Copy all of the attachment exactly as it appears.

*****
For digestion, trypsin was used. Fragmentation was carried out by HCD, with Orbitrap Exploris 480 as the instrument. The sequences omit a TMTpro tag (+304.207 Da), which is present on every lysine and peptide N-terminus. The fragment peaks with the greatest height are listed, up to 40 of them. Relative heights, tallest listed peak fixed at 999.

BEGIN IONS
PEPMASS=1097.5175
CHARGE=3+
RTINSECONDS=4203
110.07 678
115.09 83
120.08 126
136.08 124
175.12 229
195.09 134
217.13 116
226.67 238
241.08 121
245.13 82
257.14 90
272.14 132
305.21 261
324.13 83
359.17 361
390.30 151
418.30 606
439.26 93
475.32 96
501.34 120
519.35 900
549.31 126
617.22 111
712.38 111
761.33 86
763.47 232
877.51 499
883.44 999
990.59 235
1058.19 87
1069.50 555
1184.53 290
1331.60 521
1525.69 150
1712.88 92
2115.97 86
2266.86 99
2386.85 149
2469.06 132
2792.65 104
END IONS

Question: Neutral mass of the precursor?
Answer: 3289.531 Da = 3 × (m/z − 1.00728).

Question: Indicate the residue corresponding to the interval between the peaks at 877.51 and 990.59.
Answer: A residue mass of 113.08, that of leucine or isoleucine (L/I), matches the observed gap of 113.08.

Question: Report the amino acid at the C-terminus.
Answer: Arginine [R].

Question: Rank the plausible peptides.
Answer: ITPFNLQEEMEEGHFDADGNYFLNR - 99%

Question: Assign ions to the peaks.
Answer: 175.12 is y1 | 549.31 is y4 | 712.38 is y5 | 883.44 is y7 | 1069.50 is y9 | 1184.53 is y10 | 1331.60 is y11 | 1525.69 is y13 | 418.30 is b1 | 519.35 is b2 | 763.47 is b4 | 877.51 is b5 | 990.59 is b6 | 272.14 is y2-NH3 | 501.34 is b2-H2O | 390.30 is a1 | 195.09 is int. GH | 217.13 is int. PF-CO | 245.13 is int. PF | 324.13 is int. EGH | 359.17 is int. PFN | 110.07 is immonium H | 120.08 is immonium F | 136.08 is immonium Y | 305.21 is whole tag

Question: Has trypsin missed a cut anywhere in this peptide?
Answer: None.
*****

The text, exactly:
For digestion, trypsin was used. Fragmentation was carried out by HCD, with Orbitrap Exploris 480 as the instrument. The sequences omit a TMTpro tag (+304.207 Da), which is present on every lysine and peptide N-terminus. The fragment peaks with the greatest height are listed, up to 40 of them. Relative heights, tallest listed peak fixed at 999.

BEGIN IONS
PEPMASS=1097.5175
CHARGE=3+
RTINSECONDS=4203
110.07 678
115.09 83
120.08 126
136.08 124
175.12 229
195.09 134
217.13 116
226.67 238
241.08 121
245.13 82
257.14 90
272.14 132
305.21 261
324.13 83
359.17 361
390.30 151
418.30 606
439.26 93
475.32 96
501.34 120
519.35 900
549.31 126
617.22 111
712.38 111
761.33 86
763.47 232
877.51 499
883.44 999
990.59 235
1058.19 87
1069.50 555
1184.53 290
1331.60 521
1525.69 150
1712.88 92
2115.97 86
2266.86 99
2386.85 149
2469.06 132
2792.65 104
END IONS

Question: Neutral mass of the precursor?
Answer: 3289.531 Da = 3 × (m/z − 1.00728).

Question: Indicate the residue corresponding to the interval between the peaks at 877.51 and 990.59.
Answer: A residue mass of 113.08, that of leucine or isoleucine (L/I), matches the observed gap of 113.08.

Question: Report the amino acid at the C-terminus.
Answer: Arginine [R].

Question: Rank the plausible peptides.
Answer: ITPFNLQEEMEEGHFDADGNYFLNR - 99%

Question: Assign ions to the peaks.
Answer: 175.12 is y1 | 549.31 is y4 | 712.38 is y5 | 883.44 is y7 | 1069.50 is y9 | 1184.53 is y10 | 1331.60 is y11 | 1525.69 is y13 | 418.30 is b1 | 519.35 is b2 | 763.47 is b4 | 877.51 is b5 | 990.59 is b6 | 272.14 is y2-NH3 | 501.34 is b2-H2O | 390.30 is a1 | 195.09 is int. GH | 217.13 is int. PF-CO | 245.13 is int. PF | 324.13 is int. EGH | 359.17 is int. PFN | 110.07 is immonium H | 120.08 is immonium F | 136.08 is immonium Y | 305.21 is whole tag

Question: Has trypsin missed a cut anywhere in this peptide?
Answer: None.